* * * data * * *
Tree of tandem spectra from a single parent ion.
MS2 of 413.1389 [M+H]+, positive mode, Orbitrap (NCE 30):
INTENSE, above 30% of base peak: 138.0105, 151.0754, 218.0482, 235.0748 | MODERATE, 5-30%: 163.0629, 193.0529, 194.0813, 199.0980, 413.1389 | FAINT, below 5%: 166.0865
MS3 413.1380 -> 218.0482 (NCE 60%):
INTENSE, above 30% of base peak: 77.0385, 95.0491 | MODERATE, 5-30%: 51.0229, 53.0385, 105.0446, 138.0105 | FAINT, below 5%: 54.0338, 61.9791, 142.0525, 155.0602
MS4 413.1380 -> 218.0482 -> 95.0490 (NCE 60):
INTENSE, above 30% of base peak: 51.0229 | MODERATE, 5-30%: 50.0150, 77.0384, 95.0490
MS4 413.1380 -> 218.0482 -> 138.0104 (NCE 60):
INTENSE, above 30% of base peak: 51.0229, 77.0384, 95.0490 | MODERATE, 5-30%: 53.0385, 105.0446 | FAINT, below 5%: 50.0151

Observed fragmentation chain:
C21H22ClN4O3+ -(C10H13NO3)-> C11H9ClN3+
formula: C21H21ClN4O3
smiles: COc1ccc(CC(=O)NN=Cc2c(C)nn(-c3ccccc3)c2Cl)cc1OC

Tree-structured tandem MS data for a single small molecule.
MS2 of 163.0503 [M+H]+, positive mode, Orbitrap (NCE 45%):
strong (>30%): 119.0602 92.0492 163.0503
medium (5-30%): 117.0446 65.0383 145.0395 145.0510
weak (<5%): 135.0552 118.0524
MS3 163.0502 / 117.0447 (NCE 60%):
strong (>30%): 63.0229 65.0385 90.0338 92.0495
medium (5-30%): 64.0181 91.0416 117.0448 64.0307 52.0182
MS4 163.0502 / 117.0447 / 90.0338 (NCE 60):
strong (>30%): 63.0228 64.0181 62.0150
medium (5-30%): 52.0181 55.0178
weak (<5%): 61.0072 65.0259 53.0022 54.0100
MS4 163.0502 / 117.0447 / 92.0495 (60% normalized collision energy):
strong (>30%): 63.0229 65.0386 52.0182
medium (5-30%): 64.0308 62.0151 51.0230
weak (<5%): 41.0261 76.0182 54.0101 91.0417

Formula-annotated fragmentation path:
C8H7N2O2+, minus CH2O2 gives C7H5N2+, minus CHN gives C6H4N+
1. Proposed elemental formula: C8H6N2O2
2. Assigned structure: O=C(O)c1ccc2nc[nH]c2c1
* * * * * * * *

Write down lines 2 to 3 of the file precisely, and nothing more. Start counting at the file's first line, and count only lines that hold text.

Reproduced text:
MS2 of 413.1389 [M+H]+, positive mode, Orbitrap (NCE 30):
INTENSE, above 30% of base peak: 138.0105, 151.0754, 218.0482, 235.0748 | MODERATE, 5-30%: 163.0629, 193.0529, 194.0813, 199.0980, 413.1389 | FAINT, below 5%: 166.0865